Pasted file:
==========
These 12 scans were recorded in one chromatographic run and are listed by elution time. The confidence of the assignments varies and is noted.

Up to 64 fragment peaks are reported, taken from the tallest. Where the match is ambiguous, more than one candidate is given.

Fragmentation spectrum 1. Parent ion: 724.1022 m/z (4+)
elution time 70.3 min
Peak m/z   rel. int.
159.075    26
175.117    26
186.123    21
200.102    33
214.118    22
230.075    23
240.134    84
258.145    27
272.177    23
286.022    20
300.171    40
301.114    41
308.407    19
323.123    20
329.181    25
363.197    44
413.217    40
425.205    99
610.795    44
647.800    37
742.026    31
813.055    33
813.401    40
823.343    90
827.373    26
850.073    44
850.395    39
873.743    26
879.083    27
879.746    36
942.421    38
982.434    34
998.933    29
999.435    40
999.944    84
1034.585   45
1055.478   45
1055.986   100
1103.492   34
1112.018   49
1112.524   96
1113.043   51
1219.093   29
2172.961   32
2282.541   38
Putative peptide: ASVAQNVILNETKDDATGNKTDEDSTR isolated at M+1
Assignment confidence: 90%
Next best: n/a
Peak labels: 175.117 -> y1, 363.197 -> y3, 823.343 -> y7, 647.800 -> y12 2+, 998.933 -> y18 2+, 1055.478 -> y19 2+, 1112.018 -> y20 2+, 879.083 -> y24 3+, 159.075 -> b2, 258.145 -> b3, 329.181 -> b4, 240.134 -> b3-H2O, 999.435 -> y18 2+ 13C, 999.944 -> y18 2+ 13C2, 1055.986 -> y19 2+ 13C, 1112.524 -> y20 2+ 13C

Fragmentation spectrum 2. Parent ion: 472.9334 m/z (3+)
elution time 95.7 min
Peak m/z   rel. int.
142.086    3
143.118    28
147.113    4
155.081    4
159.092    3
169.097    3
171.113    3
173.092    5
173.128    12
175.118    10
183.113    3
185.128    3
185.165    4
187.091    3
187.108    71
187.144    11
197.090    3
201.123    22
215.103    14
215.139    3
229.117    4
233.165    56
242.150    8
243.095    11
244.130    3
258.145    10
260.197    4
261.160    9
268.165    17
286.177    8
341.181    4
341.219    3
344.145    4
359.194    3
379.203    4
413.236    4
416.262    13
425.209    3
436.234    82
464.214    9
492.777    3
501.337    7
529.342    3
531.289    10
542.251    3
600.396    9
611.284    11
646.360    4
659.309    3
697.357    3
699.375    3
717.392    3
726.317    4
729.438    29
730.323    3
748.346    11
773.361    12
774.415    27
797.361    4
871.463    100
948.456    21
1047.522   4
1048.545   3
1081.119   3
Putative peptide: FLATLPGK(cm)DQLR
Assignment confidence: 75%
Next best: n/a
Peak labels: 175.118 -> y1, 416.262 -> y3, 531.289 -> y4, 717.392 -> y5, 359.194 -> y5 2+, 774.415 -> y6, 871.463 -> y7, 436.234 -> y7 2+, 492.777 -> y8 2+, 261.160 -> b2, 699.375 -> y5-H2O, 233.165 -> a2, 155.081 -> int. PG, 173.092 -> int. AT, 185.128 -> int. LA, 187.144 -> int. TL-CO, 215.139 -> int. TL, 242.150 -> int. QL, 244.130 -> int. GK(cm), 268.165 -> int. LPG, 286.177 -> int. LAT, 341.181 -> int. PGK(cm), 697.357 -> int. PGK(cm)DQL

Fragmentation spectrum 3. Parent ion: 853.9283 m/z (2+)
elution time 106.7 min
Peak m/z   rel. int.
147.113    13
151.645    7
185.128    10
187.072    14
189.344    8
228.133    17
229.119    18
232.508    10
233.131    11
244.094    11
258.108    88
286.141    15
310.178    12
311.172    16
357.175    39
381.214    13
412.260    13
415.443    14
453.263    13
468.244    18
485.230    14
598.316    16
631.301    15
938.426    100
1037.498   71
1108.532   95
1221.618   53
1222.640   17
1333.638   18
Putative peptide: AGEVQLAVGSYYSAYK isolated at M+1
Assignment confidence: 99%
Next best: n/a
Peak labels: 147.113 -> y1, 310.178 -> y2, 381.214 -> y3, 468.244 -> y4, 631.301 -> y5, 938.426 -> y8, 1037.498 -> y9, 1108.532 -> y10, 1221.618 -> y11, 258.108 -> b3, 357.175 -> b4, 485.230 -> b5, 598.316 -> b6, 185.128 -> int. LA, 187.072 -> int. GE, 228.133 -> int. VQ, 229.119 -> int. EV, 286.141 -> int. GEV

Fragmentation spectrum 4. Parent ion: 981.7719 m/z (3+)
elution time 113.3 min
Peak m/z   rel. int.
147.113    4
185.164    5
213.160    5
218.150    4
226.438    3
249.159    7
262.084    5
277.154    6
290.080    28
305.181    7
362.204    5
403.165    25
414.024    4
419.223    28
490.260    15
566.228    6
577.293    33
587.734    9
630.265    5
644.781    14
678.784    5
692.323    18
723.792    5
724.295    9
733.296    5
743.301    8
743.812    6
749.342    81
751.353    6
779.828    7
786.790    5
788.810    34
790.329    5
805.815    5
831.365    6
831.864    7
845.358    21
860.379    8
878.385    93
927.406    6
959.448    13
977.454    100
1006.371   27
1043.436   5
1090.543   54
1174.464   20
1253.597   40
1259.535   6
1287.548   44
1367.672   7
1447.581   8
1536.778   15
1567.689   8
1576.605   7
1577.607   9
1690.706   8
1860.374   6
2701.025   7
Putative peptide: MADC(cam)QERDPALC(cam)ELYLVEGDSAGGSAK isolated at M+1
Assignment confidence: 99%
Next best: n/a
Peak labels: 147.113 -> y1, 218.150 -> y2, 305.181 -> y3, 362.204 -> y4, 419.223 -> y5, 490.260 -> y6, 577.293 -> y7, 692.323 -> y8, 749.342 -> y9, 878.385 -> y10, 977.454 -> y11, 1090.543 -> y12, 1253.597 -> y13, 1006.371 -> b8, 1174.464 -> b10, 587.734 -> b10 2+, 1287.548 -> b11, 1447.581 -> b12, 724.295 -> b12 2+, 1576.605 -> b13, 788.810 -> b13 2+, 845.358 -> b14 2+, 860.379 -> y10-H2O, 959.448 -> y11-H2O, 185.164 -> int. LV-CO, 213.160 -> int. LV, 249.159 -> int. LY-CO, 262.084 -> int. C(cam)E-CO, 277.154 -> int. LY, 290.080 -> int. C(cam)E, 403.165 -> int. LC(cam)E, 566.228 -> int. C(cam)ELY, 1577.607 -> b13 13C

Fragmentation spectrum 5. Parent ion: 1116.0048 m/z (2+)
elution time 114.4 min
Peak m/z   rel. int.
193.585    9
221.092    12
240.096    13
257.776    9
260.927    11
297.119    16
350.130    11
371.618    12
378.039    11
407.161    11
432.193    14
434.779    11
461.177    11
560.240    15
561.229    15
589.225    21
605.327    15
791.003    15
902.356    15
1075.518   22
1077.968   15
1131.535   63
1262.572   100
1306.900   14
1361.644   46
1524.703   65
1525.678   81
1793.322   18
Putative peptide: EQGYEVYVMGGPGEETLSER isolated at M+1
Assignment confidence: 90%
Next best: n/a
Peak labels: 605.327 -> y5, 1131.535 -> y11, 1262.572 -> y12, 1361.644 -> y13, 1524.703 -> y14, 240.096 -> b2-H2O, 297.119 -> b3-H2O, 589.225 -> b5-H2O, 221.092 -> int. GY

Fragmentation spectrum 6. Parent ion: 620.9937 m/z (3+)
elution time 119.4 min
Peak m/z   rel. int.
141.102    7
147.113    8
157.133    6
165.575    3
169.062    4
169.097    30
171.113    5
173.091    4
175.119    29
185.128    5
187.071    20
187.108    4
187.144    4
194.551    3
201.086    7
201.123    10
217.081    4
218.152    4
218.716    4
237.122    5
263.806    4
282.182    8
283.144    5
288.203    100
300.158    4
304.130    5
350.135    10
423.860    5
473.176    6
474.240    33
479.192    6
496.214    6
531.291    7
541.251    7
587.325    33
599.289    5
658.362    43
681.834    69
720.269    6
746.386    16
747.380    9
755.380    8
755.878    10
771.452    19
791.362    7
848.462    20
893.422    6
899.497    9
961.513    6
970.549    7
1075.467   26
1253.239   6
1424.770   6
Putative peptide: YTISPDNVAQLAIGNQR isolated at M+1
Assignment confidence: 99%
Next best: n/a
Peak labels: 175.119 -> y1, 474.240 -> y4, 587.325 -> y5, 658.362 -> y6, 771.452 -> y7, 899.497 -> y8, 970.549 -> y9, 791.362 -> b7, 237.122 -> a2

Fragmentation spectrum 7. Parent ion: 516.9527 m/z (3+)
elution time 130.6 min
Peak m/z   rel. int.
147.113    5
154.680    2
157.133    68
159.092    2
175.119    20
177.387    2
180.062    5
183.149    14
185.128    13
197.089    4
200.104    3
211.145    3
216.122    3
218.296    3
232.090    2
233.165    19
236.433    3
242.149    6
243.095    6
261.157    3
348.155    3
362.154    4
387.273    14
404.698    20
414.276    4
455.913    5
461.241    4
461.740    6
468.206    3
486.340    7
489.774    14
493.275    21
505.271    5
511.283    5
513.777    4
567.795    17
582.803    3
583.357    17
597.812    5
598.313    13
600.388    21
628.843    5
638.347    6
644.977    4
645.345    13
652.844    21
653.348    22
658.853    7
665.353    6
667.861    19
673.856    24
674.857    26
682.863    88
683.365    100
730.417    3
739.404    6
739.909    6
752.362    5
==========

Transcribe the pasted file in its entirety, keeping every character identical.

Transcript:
These 12 scans were recorded in one chromatographic run and are listed by elution time. The confidence of the assignments varies and is noted.

Up to 64 fragment peaks are reported, taken from the tallest. Where the match is ambiguous, more than one candidate is given.

Fragmentation spectrum 1. Parent ion: 724.1022 m/z (4+)
elution time 70.3 min
Peak m/z   rel. int.
159.075    26
175.117    26
186.123    21
200.102    33
214.118    22
230.075    23
240.134    84
258.145    27
272.177    23
286.022    20
300.171    40
301.114    41
308.407    19
323.123    20
329.181    25
363.197    44
413.217    40
425.205    99
610.795    44
647.800    37
742.026    31
813.055    33
813.401    40
823.343    90
827.373    26
850.073    44
850.395    39
873.743    26
879.083    27
879.746    36
942.421    38
982.434    34
998.933    29
999.435    40
999.944    84
1034.585   45
1055.478   45
1055.986   100
1103.492   34
1112.018   49
1112.524   96
1113.043   51
1219.093   29
2172.961   32
2282.541   38
Putative peptide: ASVAQNVILNETKDDATGNKTDEDSTR isolated at M+1
Assignment confidence: 90%
Next best: n/a
Peak labels: 175.117 -> y1, 363.197 -> y3, 823.343 -> y7, 647.800 -> y12 2+, 998.933 -> y18 2+, 1055.478 -> y19 2+, 1112.018 -> y20 2+, 879.083 -> y24 3+, 159.075 -> b2, 258.145 -> b3, 329.181 -> b4, 240.134 -> b3-H2O, 999.435 -> y18 2+ 13C, 999.944 -> y18 2+ 13C2, 1055.986 -> y19 2+ 13C, 1112.524 -> y20 2+ 13C

Fragmentation spectrum 2. Parent ion: 472.9334 m/z (3+)
elution time 95.7 min
Peak m/z   rel. int.
142.086    3
143.118    28
147.113    4
155.081    4
159.092    3
169.097    3
171.113    3
173.092    5
173.128    12
175.118    10
183.113    3
185.128    3
185.165    4
187.091    3
187.108    71
187.144    11
197.090    3
201.123    22
215.103    14
215.139    3
229.117    4
233.165    56
242.150    8
243.095    11
244.130    3
258.145    10
260.197    4
261.160    9
268.165    17
286.177    8
341.181    4
341.219    3
344.145    4
359.194    3
379.203    4
413.236    4
416.262    13
425.209    3
436.234    82
464.214    9
492.777    3
501.337    7
529.342    3
531.289    10
542.251    3
600.396    9
611.284    11
646.360    4
659.309    3
697.357    3
699.375    3
717.392    3
726.317    4
729.438    29
730.323    3
748.346    11
773.361    12
774.415    27
797.361    4
871.463    100
948.456    21
1047.522   4
1048.545   3
1081.119   3
Putative peptide: FLATLPGK(cm)DQLR
Assignment confidence: 75%
Next best: n/a
Peak labels: 175.118 -> y1, 416.262 -> y3, 531.289 -> y4, 717.392 -> y5, 359.194 -> y5 2+, 774.415 -> y6, 871.463 -> y7, 436.234 -> y7 2+, 492.777 -> y8 2+, 261.160 -> b2, 699.375 -> y5-H2O, 233.165 -> a2, 155.081 -> int. PG, 173.092 -> int. AT, 185.128 -> int. LA, 187.144 -> int. TL-CO, 215.139 -> int. TL, 242.150 -> int. QL, 244.130 -> int. GK(cm), 268.165 -> int. LPG, 286.177 -> int. LAT, 341.181 -> int. PGK(cm), 697.357 -> int. PGK(cm)DQL

Fragmentation spectrum 3. Parent ion: 853.9283 m/z (2+)
elution time 106.7 min
Peak m/z   rel. int.
147.113    13
151.645    7
185.128    10
187.072    14
189.344    8
228.133    17
229.119    18
232.508    10
233.131    11
244.094    11
258.108    88
286.141    15
310.178    12
311.172    16
357.175    39
381.214    13
412.260    13
415.443    14
453.263    13
468.244    18
485.230    14
598.316    16
631.301    15
938.426    100
1037.498   71
1108.532   95
1221.618   53
1222.640   17
1333.638   18
Putative peptide: AGEVQLAVGSYYSAYK isolated at M+1
Assignment confidence: 99%
Next best: n/a
Peak labels: 147.113 -> y1, 310.178 -> y2, 381.214 -> y3, 468.244 -> y4, 631.301 -> y5, 938.426 -> y8, 1037.498 -> y9, 1108.532 -> y10, 1221.618 -> y11, 258.108 -> b3, 357.175 -> b4, 485.230 -> b5, 598.316 -> b6, 185.128 -> int. LA, 187.072 -> int. GE, 228.133 -> int. VQ, 229.119 -> int. EV, 286.141 -> int. GEV

Fragmentation spectrum 4. Parent ion: 981.7719 m/z (3+)
elution time 113.3 min
Peak m/z   rel. int.
147.113    4
185.164    5
213.160    5
218.150    4
226.438    3
249.159    7
262.084    5
277.154    6
290.080    28
305.181    7
362.204    5
403.165    25
414.024    4
419.223    28
490.260    15
566.228    6
577.293    33
587.734    9
630.265    5
644.781    14
678.784    5
692.323    18
723.792    5
724.295    9
733.296    5
743.301    8
743.812    6
749.342    81
751.353    6
779.828    7
786.790    5
788.810    34
790.329    5
805.815    5
831.365    6
831.864    7
845.358    21
860.379    8
878.385    93
927.406    6
959.448    13
977.454    100
1006.371   27
1043.436   5
1090.543   54
1174.464   20
1253.597   40
1259.535   6
1287.548   44
1367.672   7
1447.581   8
1536.778   15
1567.689   8
1576.605   7
1577.607   9
1690.706   8
1860.374   6
2701.025   7
Putative peptide: MADC(cam)QERDPALC(cam)ELYLVEGDSAGGSAK isolated at M+1
Assignment confidence: 99%
Next best: n/a
Peak labels: 147.113 -> y1, 218.150 -> y2, 305.181 -> y3, 362.204 -> y4, 419.223 -> y5, 490.260 -> y6, 577.293 -> y7, 692.323 -> y8, 749.342 -> y9, 878.385 -> y10, 977.454 -> y11, 1090.543 -> y12, 1253.597 -> y13, 1006.371 -> b8, 1174.464 -> b10, 587.734 -> b10 2+, 1287.548 -> b11, 1447.581 -> b12, 724.295 -> b12 2+, 1576.605 -> b13, 788.810 -> b13 2+, 845.358 -> b14 2+, 860.379 -> y10-H2O, 959.448 -> y11-H2O, 185.164 -> int. LV-CO, 213.160 -> int. LV, 249.159 -> int. LY-CO, 262.084 -> int. C(cam)E-CO, 277.154 -> int. LY, 290.080 -> int. C(cam)E, 403.165 -> int. LC(cam)E, 566.228 -> int. C(cam)ELY, 1577.607 -> b13 13C

Fragmentation spectrum 5. Parent ion: 1116.0048 m/z (2+)
elution time 114.4 min
Peak m/z   rel. int.
193.585    9
221.092    12
240.096    13
257.776    9
260.927    11
297.119    16
350.130    11
371.618    12
378.039    11
407.161    11
432.193    14
434.779    11
461.177    11
560.240    15
561.229    15
589.225    21
605.327    15
791.003    15
902.356    15
1075.518   22
1077.968   15
1131.535   63
1262.572   100
1306.900   14
1361.644   46
1524.703   65
1525.678   81
1793.322   18
Putative peptide: EQGYEVYVMGGPGEETLSER isolated at M+1
Assignment confidence: 90%
Next best: n/a
Peak labels: 605.327 -> y5, 1131.535 -> y11, 1262.572 -> y12, 1361.644 -> y13, 1524.703 -> y14, 240.096 -> b2-H2O, 297.119 -> b3-H2O, 589.225 -> b5-H2O, 221.092 -> int. GY

Fragmentation spectrum 6. Parent ion: 620.9937 m/z (3+)
elution time 119.4 min
Peak m/z   rel. int.
141.102    7
147.113    8
157.133    6
165.575    3
169.062    4
169.097    30
171.113    5
173.091    4
175.119    29
185.128    5
187.071    20
187.108    4
187.144    4
194.551    3
201.086    7
201.123    10
217.081    4
218.152    4
218.716    4
237.122    5
263.806    4
282.182    8
283.144    5
288.203    100
300.158    4
304.130    5
350.135    10
423.860    5
473.176    6
474.240    33
479.192    6
496.214    6
531.291    7
541.251    7
587.325    33
599.289    5
658.362    43
681.834    69
720.269    6
746.386    16
747.380    9
755.380    8
755.878    10
771.452    19
791.362    7
848.462    20
893.422    6
899.497    9
961.513    6
970.549    7
1075.467   26
1253.239   6
1424.770   6
Putative peptide: YTISPDNVAQLAIGNQR isolated at M+1
Assignment confidence: 99%
Next best: n/a
Peak labels: 175.119 -> y1, 474.240 -> y4, 587.325 -> y5, 658.362 -> y6, 771.452 -> y7, 899.497 -> y8, 970.549 -> y9, 791.362 -> b7, 237.122 -> a2

Fragmentation spectrum 7. Parent ion: 516.9527 m/z (3+)
elution time 130.6 min
Peak m/z   rel. int.
147.113    5
154.680    2
157.133    68
159.092    2
175.119    20
177.387    2
180.062    5
183.149    14
185.128    13
197.089    4
200.104    3
211.145    3
216.122    3
218.296    3
232.090    2
233.165    19
236.433    3
242.149    6
243.095    6
261.157    3
348.155    3
362.154    4
387.273    14
404.698    20
414.276    4
455.913    5
461.241    4
461.740    6
468.206    3
486.340    7
489.774    14
493.275    21
505.271    5
511.283    5
513.777    4
567.795    17
582.803    3
583.357    17
597.812    5
598.313    13
600.388    21
628.843    5
638.347    6
644.977    4
645.345    13
652.844    21
653.348    22
658.853    7
665.353    6
667.861    19
673.856    24
674.857    26
682.863    88
683.365    100
730.417    3
739.404    6
739.909    6
752.362    5